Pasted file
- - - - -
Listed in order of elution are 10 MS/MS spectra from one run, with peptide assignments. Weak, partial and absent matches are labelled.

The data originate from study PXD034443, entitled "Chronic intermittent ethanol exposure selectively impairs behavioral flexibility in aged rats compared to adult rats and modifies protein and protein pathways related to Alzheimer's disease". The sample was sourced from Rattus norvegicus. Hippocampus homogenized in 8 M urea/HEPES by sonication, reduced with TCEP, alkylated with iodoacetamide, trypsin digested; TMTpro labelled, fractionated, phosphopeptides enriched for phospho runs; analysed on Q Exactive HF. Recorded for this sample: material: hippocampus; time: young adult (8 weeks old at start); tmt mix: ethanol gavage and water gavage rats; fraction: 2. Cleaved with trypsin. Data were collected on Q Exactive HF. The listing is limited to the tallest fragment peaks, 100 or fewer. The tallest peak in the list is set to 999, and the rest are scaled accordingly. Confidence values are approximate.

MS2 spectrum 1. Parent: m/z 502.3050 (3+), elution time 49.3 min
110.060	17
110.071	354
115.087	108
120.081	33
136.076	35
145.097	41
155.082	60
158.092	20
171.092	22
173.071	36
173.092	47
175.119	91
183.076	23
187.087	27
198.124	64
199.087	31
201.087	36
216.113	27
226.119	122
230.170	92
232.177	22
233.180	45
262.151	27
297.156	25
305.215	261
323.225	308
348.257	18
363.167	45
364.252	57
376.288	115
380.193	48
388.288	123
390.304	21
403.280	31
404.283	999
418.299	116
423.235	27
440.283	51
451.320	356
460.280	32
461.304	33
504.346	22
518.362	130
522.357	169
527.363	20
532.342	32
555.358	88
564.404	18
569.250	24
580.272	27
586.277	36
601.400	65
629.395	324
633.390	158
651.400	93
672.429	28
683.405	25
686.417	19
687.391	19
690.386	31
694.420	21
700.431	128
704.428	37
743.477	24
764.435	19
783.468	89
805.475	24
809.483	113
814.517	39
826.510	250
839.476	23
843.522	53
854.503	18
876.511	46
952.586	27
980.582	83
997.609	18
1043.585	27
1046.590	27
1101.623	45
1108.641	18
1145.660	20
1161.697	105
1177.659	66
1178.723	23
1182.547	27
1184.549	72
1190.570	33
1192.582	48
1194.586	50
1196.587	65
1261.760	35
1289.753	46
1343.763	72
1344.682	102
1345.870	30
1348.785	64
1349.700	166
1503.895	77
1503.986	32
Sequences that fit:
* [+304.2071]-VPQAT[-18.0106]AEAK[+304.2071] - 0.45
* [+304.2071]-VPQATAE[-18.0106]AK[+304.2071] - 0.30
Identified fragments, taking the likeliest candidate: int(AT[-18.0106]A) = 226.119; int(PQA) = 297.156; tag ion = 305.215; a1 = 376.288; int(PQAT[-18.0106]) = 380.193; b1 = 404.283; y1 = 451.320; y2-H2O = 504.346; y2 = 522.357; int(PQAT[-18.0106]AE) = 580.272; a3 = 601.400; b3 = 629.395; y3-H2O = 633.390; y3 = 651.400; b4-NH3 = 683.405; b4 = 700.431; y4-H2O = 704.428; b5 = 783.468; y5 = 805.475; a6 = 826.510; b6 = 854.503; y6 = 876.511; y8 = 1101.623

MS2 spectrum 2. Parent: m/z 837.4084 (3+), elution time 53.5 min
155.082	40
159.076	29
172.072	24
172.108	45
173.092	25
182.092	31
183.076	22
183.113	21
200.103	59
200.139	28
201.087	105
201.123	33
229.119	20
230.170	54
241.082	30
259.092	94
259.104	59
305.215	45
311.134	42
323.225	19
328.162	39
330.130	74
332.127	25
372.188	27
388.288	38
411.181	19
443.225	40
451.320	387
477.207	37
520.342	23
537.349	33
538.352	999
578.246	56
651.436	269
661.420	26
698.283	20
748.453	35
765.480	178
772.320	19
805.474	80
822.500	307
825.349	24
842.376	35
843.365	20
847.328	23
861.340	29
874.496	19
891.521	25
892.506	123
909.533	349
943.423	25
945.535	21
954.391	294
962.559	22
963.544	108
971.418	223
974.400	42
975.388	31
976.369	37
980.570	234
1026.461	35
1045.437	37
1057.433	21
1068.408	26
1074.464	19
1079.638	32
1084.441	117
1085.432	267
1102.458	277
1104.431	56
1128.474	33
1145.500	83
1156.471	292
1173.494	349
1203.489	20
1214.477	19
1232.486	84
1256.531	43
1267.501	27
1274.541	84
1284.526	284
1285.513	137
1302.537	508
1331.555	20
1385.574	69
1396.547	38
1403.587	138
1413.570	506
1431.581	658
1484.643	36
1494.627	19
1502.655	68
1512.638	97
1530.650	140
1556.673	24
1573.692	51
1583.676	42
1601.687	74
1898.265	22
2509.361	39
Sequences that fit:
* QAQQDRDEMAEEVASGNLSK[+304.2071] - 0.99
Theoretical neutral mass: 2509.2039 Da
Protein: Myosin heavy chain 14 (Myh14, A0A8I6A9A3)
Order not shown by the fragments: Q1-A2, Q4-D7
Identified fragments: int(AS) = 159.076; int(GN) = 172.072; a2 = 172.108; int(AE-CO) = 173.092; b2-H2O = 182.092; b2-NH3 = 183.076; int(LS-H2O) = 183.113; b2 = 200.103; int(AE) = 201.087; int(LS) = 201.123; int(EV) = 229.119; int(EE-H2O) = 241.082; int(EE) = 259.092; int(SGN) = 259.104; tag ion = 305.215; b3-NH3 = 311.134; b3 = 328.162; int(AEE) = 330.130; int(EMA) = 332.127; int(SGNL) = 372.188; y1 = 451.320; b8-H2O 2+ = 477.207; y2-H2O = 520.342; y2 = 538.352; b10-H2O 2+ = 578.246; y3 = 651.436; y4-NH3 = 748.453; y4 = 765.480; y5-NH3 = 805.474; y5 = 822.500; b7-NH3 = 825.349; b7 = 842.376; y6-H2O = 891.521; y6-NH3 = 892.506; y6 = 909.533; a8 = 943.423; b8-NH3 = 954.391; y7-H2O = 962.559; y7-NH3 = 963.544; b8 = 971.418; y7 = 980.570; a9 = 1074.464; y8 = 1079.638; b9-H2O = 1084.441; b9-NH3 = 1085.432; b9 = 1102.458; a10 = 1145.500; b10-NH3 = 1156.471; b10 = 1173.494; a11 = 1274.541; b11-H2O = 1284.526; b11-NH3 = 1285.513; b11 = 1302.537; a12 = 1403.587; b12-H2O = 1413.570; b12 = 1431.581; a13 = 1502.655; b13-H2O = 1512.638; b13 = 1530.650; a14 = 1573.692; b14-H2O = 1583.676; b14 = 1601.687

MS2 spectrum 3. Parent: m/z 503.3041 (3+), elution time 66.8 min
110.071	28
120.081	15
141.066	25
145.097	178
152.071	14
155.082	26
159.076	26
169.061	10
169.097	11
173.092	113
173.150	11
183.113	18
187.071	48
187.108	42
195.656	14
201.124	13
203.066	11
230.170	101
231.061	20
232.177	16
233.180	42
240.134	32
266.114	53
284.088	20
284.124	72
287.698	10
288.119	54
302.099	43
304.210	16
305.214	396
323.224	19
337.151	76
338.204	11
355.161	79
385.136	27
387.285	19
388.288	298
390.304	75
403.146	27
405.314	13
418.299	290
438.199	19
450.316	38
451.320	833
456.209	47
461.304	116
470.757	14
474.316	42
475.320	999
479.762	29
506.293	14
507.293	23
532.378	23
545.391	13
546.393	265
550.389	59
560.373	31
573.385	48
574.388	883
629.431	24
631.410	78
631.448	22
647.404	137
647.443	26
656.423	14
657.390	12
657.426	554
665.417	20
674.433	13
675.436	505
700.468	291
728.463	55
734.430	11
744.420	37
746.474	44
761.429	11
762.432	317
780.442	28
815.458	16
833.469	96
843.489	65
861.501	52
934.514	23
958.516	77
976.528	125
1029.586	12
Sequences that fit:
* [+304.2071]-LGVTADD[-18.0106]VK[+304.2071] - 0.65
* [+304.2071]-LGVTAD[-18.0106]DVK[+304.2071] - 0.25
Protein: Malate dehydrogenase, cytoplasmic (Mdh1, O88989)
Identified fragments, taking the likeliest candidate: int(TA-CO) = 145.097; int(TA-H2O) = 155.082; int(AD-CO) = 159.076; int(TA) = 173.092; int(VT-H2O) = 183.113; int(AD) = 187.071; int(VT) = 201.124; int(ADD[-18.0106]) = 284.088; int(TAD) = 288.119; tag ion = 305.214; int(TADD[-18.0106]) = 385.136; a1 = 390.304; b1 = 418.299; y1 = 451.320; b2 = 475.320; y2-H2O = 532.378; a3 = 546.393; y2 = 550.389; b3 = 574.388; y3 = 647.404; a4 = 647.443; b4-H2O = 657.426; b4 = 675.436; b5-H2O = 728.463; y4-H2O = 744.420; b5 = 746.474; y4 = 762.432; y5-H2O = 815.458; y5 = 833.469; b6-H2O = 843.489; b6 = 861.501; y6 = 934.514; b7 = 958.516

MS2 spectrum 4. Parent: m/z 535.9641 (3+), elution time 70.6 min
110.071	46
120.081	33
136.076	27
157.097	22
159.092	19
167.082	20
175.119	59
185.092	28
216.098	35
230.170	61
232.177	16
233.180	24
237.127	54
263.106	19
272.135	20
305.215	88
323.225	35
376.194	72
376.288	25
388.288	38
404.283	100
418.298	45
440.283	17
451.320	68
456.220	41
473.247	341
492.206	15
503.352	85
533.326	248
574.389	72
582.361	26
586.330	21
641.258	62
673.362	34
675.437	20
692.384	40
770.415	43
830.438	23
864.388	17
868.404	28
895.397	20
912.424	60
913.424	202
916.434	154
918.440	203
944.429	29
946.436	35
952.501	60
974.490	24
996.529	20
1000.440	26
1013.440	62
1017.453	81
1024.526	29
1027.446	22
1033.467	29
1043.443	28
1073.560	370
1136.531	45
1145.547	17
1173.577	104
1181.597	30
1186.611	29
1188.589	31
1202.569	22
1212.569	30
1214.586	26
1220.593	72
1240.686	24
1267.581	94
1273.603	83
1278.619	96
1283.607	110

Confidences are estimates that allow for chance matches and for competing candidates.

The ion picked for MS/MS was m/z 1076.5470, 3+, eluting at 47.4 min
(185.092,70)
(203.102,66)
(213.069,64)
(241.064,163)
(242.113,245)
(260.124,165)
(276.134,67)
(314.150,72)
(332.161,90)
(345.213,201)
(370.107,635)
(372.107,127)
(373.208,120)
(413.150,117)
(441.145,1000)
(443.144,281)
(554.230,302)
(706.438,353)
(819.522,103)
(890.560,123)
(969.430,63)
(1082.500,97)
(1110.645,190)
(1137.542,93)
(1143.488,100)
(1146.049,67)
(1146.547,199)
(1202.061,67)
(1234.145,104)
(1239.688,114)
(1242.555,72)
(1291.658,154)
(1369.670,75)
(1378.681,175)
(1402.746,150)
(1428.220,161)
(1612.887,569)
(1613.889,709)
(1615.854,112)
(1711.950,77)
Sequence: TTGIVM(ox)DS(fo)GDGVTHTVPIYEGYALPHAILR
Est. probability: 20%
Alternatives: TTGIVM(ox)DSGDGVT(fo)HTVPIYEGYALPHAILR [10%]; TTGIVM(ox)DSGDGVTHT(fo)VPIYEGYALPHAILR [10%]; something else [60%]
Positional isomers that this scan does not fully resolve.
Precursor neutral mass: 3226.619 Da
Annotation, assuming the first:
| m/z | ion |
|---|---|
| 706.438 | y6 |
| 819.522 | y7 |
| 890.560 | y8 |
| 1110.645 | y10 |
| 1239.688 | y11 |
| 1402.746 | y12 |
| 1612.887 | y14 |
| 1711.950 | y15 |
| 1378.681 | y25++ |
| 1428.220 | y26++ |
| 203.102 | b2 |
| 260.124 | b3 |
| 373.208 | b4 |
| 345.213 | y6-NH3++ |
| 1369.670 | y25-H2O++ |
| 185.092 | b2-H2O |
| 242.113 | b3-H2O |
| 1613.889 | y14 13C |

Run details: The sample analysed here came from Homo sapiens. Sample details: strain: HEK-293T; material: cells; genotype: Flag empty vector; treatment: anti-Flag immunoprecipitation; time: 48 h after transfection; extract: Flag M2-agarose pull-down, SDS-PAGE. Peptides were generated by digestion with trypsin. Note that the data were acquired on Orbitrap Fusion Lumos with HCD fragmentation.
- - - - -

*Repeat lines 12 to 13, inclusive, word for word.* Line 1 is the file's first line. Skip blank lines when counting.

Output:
171.092	22
173.071	36